Today’s big story happened not in Syria, nor in Geneva, but in New York, where Russia and China both vetoed a UN Security Council resolution that would have sanctioned Damascus over its military’s use, per a UN investigation, of chemical weapons on at least three separate occasions in 2014 and 2015. I don’t want to spend much time dwelling on China’s veto, which for the most part I think is transactional for them (Russia owes them a favor, and they haven’t alienated the likely short-term winner of the Syrian civil war), but the Russian angle here does bear some discussion.
First off, from a purely institutional standpoint the Russian/Chinese position here is untenable. The UN investigated and found that the Syrian military used chemical weapons, which, under the terms of a treaty that Syria signed in 2013, means that they broke international law. It’s perfectly reasonable for the Security Council to impose some penalty for that violation. Now, perhaps the UN investigation was flawed in some way. Russia has dismissed it as flawed. But if I’m convicted of, say, shoplifting, I don’t just get to say “eh, the jury doesn’t know what it’s talking about” and go free. Maybe you think the UN is biased against Bashar al-Assad, which I can certainly understand given the several times it’s done absolutely nothing to him in any way. If you think the UN should be a factor in international affairs, then there’s no reason to veto these sanctions. If, on the other hand, you think the UN should be rendered totally useless, as Russia clearly does–and, if we want to rewind to, oh, 2003, the United States does as well–then by all means veto this resolution.
Second, this marks the first tangible point of disagreement between Russia and the US (which supported the sanctions effort) over Syria. But thanks to the Trump administration’s thorough dysfunctionality in developing a coherent Syria policy, we can’t be sure that this represents a disagreement between Vladimir Putin and Donald Trump. At this point, who knows how much latitude UN Ambassador Nikki Haley has. I’m not suggesting Haley contradicted administration policy in backing these sanctions, but I am saying it’s possible that the administration didn’t really have a policy on these sanctions until she made it.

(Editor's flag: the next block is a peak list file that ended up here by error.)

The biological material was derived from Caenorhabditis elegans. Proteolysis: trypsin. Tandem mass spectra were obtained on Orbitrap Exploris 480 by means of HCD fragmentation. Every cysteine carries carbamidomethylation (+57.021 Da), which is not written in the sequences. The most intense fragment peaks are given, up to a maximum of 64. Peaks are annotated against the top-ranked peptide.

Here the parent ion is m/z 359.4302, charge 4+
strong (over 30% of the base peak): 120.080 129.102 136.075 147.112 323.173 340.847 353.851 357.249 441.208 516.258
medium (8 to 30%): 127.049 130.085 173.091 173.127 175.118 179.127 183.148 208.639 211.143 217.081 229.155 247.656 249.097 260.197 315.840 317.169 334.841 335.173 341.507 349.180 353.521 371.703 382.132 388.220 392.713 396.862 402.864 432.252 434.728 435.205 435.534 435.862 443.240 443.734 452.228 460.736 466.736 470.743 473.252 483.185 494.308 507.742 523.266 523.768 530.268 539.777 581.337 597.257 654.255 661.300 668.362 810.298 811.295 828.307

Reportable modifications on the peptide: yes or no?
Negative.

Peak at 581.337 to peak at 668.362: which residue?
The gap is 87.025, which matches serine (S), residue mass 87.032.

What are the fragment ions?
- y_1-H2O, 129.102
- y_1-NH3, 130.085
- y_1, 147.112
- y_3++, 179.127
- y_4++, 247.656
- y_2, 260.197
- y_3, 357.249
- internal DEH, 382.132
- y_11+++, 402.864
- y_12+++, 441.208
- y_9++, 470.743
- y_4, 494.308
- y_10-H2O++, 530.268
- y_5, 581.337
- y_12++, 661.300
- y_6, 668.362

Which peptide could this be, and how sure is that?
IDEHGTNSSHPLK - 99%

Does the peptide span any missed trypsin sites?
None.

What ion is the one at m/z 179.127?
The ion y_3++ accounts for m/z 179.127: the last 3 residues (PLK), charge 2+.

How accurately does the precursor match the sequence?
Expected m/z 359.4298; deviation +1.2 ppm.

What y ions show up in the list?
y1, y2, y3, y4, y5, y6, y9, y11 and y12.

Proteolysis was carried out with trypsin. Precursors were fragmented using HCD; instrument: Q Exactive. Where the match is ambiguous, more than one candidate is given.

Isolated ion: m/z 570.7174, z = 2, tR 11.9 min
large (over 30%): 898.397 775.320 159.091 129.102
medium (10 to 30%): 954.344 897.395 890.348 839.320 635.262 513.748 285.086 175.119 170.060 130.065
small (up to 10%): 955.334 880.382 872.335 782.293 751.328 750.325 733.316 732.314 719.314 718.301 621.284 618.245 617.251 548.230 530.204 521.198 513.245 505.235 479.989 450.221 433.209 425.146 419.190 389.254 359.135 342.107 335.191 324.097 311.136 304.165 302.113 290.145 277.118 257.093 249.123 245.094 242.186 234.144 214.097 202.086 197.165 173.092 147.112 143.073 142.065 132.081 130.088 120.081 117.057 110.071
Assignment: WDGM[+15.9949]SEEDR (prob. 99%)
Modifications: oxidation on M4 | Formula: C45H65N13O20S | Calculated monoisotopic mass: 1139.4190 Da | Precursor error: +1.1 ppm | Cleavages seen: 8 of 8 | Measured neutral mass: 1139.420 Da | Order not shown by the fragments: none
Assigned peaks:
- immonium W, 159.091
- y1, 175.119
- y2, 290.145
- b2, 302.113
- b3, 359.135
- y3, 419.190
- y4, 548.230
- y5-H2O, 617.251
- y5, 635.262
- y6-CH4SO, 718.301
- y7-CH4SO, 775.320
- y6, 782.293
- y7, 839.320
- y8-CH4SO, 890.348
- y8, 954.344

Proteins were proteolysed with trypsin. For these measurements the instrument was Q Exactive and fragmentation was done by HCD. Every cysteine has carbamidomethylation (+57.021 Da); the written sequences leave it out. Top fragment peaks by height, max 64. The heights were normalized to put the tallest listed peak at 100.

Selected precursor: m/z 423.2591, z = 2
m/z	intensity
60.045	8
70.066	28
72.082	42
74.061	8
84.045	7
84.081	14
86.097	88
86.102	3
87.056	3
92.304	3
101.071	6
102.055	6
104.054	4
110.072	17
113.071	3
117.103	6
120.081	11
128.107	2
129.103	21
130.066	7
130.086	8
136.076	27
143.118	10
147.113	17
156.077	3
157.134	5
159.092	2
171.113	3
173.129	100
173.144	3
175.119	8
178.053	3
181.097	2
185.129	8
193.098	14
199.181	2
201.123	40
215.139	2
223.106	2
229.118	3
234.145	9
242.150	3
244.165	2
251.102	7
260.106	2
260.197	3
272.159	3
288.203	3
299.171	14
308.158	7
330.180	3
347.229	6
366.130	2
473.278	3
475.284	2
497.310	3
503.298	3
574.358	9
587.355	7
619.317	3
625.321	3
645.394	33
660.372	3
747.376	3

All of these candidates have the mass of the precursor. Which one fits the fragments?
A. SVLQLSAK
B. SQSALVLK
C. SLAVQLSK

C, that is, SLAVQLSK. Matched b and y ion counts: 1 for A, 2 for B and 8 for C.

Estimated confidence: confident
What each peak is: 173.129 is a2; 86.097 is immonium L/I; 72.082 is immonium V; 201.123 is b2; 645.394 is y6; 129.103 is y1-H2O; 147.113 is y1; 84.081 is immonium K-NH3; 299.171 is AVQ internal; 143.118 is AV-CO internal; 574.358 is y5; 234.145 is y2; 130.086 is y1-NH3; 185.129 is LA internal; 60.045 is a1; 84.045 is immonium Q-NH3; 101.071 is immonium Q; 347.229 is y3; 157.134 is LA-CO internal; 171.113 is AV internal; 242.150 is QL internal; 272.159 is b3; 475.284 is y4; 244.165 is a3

Third, this veto highlights the difficulty facing Russia, which want to be Assad’s protector and a neutral peacemaker simultaneously, when those are more or less contradictory positions. Moscow can argue that imposing sanctions on Syria right now would be bad for the peace talks, but a) there’s no absolute reason why that has to be so, and b) vetoing the sanctions is turning out to be pretty bad for the peace talks as well. There’s no reason why, say, the Security Council couldn’t have suspended the implementation of these sanctions while talks are ongoing, which might have actually helped give the talks some extra import. If Russia’s main concern were really the sanctity of the negotiations, it could’ve suggested something like that. But its main concern is still clearly covering for Assad, which means it can’t also be the country that brings everybody together to find a political settlement to the war.